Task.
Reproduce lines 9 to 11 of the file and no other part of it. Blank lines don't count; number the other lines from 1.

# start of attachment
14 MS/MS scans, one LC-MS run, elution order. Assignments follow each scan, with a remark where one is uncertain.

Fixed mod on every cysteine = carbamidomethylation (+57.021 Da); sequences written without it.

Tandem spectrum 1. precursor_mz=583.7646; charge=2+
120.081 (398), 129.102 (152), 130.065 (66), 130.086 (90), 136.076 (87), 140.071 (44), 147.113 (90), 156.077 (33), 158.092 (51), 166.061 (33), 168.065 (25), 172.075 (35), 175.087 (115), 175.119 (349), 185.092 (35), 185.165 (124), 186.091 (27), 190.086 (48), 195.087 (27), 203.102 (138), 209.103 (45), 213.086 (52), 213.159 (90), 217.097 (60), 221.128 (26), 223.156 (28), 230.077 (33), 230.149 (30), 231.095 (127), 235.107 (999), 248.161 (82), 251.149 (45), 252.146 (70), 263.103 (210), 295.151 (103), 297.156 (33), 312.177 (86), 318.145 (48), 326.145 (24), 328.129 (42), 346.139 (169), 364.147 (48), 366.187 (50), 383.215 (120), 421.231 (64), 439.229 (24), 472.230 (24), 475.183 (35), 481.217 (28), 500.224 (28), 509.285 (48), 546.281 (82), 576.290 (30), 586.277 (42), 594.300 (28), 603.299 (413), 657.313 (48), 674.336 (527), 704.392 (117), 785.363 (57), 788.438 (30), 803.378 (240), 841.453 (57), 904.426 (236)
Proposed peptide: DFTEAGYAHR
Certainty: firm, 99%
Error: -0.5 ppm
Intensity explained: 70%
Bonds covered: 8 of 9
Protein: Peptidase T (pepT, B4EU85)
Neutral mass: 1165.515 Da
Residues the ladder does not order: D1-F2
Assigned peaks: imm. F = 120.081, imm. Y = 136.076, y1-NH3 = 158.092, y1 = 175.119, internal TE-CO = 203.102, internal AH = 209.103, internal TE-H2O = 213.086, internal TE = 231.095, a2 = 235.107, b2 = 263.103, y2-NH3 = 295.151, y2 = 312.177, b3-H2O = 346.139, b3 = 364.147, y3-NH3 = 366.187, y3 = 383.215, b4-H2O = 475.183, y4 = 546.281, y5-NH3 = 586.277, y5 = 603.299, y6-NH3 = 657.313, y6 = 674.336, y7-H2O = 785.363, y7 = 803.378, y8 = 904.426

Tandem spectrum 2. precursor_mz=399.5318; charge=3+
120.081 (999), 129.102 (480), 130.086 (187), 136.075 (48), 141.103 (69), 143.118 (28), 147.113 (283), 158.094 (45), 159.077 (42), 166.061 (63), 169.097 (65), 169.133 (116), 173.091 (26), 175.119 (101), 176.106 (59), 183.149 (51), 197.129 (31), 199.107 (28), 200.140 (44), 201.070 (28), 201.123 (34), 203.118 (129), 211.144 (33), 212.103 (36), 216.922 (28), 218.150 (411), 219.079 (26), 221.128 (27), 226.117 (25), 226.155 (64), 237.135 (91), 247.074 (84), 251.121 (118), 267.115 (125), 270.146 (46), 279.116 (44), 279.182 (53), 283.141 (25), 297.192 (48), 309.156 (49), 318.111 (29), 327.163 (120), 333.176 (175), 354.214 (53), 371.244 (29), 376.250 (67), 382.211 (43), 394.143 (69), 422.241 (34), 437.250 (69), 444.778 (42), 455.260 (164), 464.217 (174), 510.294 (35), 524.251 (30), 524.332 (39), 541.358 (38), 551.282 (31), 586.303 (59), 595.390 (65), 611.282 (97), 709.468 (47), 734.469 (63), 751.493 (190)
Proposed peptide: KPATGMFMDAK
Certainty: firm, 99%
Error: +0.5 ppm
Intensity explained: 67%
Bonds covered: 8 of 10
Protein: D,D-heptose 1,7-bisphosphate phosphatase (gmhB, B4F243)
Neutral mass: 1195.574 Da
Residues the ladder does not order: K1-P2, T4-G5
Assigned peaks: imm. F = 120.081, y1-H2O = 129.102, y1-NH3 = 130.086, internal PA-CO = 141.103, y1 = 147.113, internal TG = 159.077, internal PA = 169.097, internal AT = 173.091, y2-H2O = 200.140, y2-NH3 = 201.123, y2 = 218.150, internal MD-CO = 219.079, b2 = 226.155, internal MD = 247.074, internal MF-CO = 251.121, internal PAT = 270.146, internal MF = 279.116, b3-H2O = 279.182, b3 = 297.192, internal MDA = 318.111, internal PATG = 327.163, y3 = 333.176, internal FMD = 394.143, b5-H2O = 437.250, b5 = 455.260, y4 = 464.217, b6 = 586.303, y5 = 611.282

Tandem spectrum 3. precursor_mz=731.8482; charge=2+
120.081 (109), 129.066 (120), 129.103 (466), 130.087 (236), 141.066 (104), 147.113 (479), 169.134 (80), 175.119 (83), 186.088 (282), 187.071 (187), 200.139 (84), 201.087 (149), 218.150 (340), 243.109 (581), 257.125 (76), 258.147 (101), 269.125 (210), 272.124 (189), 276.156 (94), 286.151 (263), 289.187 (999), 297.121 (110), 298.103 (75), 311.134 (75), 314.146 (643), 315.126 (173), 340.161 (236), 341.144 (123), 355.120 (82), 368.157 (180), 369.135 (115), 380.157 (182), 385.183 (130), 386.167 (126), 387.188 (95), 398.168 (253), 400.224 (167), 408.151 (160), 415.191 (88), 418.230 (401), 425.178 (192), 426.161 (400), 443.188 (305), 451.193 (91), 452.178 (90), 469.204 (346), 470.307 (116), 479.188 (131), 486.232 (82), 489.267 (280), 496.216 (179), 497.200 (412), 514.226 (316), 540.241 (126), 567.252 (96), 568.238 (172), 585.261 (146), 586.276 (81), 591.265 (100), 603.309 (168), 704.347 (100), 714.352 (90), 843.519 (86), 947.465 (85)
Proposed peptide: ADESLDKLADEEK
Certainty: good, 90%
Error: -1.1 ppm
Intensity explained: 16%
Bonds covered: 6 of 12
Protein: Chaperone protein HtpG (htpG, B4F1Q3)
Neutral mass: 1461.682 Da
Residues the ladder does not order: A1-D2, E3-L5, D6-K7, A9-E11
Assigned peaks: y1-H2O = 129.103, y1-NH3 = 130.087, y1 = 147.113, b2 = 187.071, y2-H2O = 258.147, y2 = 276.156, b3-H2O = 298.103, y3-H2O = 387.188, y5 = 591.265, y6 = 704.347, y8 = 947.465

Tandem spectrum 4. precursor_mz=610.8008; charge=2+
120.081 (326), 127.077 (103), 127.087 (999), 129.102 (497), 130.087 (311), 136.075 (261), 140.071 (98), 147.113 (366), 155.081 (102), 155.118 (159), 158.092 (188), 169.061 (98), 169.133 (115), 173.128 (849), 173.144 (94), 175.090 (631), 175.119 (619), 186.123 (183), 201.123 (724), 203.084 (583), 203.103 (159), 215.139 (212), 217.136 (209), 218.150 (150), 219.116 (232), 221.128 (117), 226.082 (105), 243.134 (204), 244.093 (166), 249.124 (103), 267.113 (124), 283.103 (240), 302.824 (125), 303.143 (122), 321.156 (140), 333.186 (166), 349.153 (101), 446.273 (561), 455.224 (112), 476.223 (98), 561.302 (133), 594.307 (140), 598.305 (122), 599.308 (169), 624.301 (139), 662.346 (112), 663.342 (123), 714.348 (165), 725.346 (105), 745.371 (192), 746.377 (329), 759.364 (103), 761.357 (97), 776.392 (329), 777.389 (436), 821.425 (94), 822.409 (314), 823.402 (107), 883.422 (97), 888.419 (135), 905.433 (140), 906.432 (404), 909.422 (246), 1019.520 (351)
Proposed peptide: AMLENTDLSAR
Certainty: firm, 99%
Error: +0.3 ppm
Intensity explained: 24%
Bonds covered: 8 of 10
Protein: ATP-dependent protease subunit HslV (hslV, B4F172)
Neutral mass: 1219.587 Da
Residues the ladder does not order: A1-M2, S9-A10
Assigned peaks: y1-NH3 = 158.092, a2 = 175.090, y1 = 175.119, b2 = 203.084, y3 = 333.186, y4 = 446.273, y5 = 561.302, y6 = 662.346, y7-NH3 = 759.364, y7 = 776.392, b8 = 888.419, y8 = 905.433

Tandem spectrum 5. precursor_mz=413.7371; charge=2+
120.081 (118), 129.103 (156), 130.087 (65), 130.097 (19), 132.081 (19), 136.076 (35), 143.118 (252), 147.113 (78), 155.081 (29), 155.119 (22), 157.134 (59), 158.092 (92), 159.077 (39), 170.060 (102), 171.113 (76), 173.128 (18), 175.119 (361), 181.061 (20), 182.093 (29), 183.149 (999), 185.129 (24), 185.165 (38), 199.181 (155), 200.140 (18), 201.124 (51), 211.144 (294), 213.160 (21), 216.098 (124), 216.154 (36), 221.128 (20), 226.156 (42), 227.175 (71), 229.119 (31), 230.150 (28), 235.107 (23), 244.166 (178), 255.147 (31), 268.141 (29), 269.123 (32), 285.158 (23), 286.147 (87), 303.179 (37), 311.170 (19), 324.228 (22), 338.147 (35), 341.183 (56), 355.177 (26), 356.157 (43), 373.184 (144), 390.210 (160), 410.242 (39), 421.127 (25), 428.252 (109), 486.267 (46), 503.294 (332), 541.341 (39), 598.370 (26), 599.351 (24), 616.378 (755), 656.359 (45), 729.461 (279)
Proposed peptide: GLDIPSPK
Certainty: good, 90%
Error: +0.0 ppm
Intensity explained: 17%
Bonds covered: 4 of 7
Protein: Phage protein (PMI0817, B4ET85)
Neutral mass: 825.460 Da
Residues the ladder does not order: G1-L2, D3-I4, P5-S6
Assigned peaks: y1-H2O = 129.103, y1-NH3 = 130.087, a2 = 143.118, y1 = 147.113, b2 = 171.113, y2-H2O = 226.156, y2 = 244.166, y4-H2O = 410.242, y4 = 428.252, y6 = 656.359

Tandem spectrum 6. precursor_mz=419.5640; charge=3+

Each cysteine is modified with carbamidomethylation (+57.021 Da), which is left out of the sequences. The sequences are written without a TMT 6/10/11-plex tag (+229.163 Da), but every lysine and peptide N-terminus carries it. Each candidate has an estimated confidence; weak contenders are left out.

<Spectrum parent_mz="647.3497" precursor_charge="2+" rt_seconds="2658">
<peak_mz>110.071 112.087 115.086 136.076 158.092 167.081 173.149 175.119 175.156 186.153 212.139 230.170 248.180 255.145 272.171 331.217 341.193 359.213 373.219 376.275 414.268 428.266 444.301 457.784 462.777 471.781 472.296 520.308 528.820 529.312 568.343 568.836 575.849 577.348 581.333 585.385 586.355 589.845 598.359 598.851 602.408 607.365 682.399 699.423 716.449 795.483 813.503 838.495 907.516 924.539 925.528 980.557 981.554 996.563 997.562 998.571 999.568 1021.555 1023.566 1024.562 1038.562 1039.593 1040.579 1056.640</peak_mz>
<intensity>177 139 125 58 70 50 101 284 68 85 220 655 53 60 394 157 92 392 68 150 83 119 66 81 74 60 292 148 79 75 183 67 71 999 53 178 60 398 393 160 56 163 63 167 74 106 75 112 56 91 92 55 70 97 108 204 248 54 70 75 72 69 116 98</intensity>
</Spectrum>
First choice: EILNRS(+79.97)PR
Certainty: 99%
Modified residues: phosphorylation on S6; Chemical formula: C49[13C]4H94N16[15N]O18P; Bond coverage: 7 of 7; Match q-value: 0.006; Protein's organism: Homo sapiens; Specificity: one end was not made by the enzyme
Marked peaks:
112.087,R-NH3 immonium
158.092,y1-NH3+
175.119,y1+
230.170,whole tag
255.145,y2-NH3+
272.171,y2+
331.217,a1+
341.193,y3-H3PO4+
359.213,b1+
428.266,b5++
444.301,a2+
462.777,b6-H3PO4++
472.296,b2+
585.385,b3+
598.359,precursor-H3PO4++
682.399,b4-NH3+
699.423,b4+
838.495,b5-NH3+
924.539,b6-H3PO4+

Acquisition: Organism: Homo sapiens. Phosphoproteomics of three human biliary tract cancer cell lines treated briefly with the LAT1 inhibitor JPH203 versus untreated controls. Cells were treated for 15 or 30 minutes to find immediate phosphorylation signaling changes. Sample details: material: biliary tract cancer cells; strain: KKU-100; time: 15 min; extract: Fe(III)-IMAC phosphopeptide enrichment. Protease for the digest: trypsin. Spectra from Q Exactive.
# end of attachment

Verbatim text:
Bonds covered: 8 of 9
Protein: Peptidase T (pepT, B4EU85)
Neutral mass: 1165.515 Da